When April Fool's
Seems Like Real Life
THURSDAY, APRIL 1, 2021 -- It was a year ago that Italy's health ministry released a touching video salute to front-line workers--and average Italians--for persevering as the Coronavirus ripped through the country. The message was simple: Together, Italy would be reborn for Easter.

Like France and Germany and much of Europe and the world, Italy is locked down again for this Easter and Passover. The vaccines are coming too slowly, even in America, the virus is mutating and it is still killing thousands every day.

This year, however, we can see the rebirth. It won't be easy or painless or cheap. There will be far too much politics, cowardly behavior and lies along the way.

But this weekend I suggest you ignore it all. Well, read what's below and then check out for the holiday weekend. Enjoy. Relax. Recharge. It'll all be here waiting for when the holidays are over.

Back in February, we considered Covid vaccine passports and their digital equivalents. The discussion was about how they could help get us traveling again--and about how to deal with the confusion caused by the competing systems.

But February was long before a certain segment of the nation's political class--the putz class--decided they'd found another wedge issue. Florida Governor Ron DeSantis insists there will be no passports in his state. South Dakota Governor Kristi Noem, whose handling of Coronavirus briefly made her state the worst place in the world for the virus, called passports "one of the most un-American ideas in our history." Justin Amash, the libertarian former Congressman from Michigan, called passports dystopian. Lauren Boebert, the gun-toting barkeep turned Colorado Congresswoman, insisted that passports are unconstitutional. And Marjorie Taylor Greene, the bat-crap crazy Congresswoman from Georgia, had the most bat-crap crazy reaction of all. Vaccine passports are "Biden's mark of the beast," she said.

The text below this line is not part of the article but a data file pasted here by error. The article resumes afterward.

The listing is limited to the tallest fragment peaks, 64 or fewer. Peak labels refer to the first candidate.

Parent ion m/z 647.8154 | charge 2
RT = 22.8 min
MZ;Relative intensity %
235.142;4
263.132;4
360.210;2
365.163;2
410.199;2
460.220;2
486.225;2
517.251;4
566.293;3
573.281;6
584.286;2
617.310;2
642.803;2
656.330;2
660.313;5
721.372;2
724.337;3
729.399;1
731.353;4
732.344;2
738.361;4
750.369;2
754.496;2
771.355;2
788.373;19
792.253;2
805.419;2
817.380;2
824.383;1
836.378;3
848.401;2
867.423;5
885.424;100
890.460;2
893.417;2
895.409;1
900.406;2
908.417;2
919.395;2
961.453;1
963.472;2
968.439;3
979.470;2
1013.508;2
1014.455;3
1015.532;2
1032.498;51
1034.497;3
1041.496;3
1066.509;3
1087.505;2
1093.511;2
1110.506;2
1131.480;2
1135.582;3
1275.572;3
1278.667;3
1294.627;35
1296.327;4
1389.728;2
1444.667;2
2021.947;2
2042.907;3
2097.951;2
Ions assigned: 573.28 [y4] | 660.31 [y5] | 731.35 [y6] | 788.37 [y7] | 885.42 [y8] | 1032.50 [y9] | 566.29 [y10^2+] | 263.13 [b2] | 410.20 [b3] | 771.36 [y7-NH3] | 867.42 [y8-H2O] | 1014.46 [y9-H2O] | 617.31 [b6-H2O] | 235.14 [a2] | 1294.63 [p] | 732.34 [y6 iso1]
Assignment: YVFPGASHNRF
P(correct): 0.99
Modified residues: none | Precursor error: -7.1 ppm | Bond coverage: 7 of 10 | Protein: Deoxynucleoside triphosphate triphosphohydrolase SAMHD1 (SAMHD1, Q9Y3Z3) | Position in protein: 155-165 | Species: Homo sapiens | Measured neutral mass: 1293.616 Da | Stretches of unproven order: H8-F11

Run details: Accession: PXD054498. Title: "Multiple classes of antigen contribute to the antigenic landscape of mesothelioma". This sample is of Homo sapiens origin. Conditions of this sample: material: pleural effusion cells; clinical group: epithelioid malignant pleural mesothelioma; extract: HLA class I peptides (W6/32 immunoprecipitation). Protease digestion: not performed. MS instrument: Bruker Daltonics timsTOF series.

They're wrong, of course. Many nations, including the United States, have demanded proof that visitors were free of polio or smallpox, yellow fever and more. At the moment, you can't even visit the United States without a negative Coronavirus test--and proof of same. None of the arguments against vaccine passports--and whatever Greene is babbling about--make historical, medical or Constitutional sense.

The wisest course is simply to ignore the carping politicians. They are playing politics--or 2021's very warped version of what passes as politics--not seriously discussing or considering the future of travel or even everyday business. They are posturing, preening losers.

There will be passports of some kind in our near future. And if you doubt me, grab historian Michael Willrich's 2011 book, Pox: An American History, or read this contemporaneous excerpt and interview.